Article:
New Delhi: In a bid to provide economic empowerment to thousands of poor artisans and showcase some of the most unique and dying indigenous arts and crafts from across the country, the Union Ministry of Minority Affairs is organising the 33rd version of the 13-day skills festival called the “Hunar Haat” in the national capital from 14 to 27 November.
Over 550 artisans and craftsmen from more than 30 states and Union Territories are participating in this version of the “Hunar Haat” and displaying their creative and indigenous crafts spread across 300 stalls in Delhi’s Pragati Maidan.
Union Minister for Minority Affairs Mukhtar Abbas Naqvi said that India’s traditional and ancestral legacy of handloom-handicraft has been promoted by Prime Minister Narendra Modi’s “mantra” of “Vocal for Local” and “Swadeshi”. The “Hunar Haat” has not only made the artisans and craftsmen self-reliant, it has also strengthened the commitment to “Aatmanirbhar Bharat”.
One of the unique art and creativity that is up for display and sale at the Hunar Haat this time includes that of a young girl from Delhi showcasing her talent of painting anything and everything on a single strand of a bird feather.
This correspondent has seen her display of art where she has painted some 28 freedom fighters on a single strand of peacock feather. Apart from this, she has also painted a small portrait of Prime Minister Narendra Modi on a small pigeon feather. Muskan, who is just 21 years old and is a student of Delhi’s Jamia Milia Islamia University, said that she developed this form of art as she wanted to try something different.
Speaking to The Sunday Guardian, Muskan said that feather painting is not something that she did when she began painting at a very young age. She said she first tried on walnuts and peanuts, but since those are perishable items, she moved to stone and feather painting. “I was always interested in painting and when I was very young, I tried some painting of small caricatures on a walnut, but it got spoiled since walnuts are a perishable good. Then I tried peanuts, it met the same fate. Then some told me to try painting on pebbles, I did that and it came out to be a fantastic piece of art and received a lot of appreciation from my family and peers. Slowly, I moved on to feathers. The first feather painting I did was about three years back of Bollywood actor Irrfan Khan. Then slowly I moved on to paint other individuals. This art form is very rare and has brought me a lot of accolades in recent times,” Muskan told this newspaper.
Not only Muskan, there are hundreds of other artisans who have come to this Hunar Haat to display their different and unique talent. Suresh Pant, who hails from Uttarakhand, has developed a niche art form of developing small and unique sculptures from wooden barks that are often found lying across the streets or floating in the river around his house. Some of his sculptures include very intricately carved wooden tables made from a small branch of trees, abstract art forms, amongst others. Pant says that he learnt this art form from his father who was also engaged in the same business. “These sculptures that you see are all made from small wooden logs that come floating in the river or found lying beneath a tree. The intricate detailing on these logs of wood is something I learnt over time and it takes a lot of attention, time and energy to sit through hours and design and make them. Earlier, I used to take hours to finish one product, but now I can make a couple of them in like two hours,” Pant told this correspondent. Like Pant, Hema Ben has also come to the Hunar Haat for the second time to display a unique art form from Gujarat’s Kutch. Hema Ben’s specialty is that she makes both small and big abstract art forms using mud, paint and mirror work.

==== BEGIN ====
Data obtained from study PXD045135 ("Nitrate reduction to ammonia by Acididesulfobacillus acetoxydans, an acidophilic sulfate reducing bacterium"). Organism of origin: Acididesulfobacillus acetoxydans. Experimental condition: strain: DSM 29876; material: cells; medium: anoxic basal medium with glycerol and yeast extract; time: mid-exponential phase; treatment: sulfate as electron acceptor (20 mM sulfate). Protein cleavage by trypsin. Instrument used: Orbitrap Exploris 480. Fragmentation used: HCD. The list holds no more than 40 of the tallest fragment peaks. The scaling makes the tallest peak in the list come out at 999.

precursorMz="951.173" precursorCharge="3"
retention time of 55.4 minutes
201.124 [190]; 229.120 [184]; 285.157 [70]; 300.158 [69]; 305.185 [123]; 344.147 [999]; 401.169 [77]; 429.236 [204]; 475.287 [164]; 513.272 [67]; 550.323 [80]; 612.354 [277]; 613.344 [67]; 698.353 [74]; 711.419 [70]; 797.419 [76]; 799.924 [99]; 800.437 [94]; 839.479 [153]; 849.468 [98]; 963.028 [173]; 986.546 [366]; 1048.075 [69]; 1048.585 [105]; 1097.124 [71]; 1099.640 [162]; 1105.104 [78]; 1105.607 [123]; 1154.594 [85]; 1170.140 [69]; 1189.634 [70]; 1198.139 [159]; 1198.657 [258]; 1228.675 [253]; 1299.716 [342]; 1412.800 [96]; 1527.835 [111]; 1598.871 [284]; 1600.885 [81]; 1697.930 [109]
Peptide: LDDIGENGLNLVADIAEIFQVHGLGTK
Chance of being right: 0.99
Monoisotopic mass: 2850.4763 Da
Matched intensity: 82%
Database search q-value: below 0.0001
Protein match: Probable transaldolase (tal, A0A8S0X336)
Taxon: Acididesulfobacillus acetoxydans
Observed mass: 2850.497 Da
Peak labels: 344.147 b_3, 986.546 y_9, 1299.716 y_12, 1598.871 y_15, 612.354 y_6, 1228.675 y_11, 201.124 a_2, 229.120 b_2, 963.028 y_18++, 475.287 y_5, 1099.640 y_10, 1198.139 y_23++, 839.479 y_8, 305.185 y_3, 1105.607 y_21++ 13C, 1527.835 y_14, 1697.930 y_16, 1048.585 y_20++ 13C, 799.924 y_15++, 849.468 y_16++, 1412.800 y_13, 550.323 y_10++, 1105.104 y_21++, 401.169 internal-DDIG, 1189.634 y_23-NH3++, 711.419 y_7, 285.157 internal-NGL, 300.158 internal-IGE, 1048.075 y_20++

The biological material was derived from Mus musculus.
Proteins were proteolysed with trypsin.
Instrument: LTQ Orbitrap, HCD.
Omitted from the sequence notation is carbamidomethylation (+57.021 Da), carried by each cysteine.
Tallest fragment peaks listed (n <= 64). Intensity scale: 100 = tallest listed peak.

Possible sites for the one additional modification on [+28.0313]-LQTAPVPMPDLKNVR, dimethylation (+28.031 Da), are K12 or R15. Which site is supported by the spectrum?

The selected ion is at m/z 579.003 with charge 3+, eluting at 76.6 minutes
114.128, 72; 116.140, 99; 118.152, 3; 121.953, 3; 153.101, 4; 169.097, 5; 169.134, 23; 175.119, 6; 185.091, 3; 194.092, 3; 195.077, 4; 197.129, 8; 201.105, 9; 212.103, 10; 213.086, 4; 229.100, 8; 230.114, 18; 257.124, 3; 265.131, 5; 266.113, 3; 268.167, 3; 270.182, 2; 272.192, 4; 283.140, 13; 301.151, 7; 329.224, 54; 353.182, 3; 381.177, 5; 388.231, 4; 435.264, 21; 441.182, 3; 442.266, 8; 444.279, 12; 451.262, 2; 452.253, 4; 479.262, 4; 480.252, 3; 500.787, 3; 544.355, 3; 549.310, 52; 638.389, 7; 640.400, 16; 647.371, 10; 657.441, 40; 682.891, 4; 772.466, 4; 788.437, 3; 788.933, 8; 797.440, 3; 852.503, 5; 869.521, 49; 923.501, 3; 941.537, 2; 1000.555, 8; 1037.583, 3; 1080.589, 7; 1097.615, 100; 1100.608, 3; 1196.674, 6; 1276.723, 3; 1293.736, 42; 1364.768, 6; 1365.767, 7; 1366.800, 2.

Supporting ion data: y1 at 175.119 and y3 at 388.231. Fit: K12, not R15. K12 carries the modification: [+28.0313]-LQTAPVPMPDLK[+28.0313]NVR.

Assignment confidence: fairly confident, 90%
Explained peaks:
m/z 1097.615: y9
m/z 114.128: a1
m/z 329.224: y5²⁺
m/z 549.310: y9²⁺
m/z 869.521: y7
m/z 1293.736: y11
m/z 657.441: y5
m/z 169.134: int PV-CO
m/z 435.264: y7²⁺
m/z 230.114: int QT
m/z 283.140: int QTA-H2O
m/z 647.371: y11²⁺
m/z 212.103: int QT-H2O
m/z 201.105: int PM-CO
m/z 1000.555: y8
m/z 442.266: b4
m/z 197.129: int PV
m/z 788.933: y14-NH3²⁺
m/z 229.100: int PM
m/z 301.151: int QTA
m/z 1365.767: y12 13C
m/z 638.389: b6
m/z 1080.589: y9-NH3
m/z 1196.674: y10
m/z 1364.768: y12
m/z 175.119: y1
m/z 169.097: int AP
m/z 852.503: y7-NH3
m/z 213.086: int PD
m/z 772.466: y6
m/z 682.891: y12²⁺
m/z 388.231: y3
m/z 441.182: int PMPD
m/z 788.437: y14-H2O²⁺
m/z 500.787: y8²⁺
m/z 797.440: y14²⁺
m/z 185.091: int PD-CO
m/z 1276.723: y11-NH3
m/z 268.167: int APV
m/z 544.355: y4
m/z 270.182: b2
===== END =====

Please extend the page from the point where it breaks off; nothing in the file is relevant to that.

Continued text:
Speaking to The Sunday Guardian, Hema Ben said, “This art form was earlier used in the houses in the Kutch region of Gujarat when the houses were made of mud. But since people have moved to concrete houses such art was dying and I thought of keeping this alive and started to work on it. Now, instead of the art being made on mud walls, it is made on a bud base and then framed to be hung on concrete walls.” The unique initiative of Hunar Haat by the Minority Ministry has opened a plethora of opportunities for these small and marginalised craftsmen from across the country.
More than 6 lakh 75 thousand artisans, craftsmen and people associated with them have been provided employment and employment opportunities through “Hunar Haat” in the last about six years. Not only this, the Minority affairs ministry have also ensured that credit facilities are provided to these small-time craftsmen so that they can grow their businesses and for this the Ministry has tied up with Canara Bank to provide easy loans to these artisans for better employment and self-empowerment. Various cultural and musical programmes of renowned artists are also being organised by “Hunar Haat” in an open auditorium at Pragati Maidan every day. The visitors thronging to the Hunar Haat will also be able to enjoy “Circus” where Indian circus artists will perform spectacular diverse traditional entertainment shows.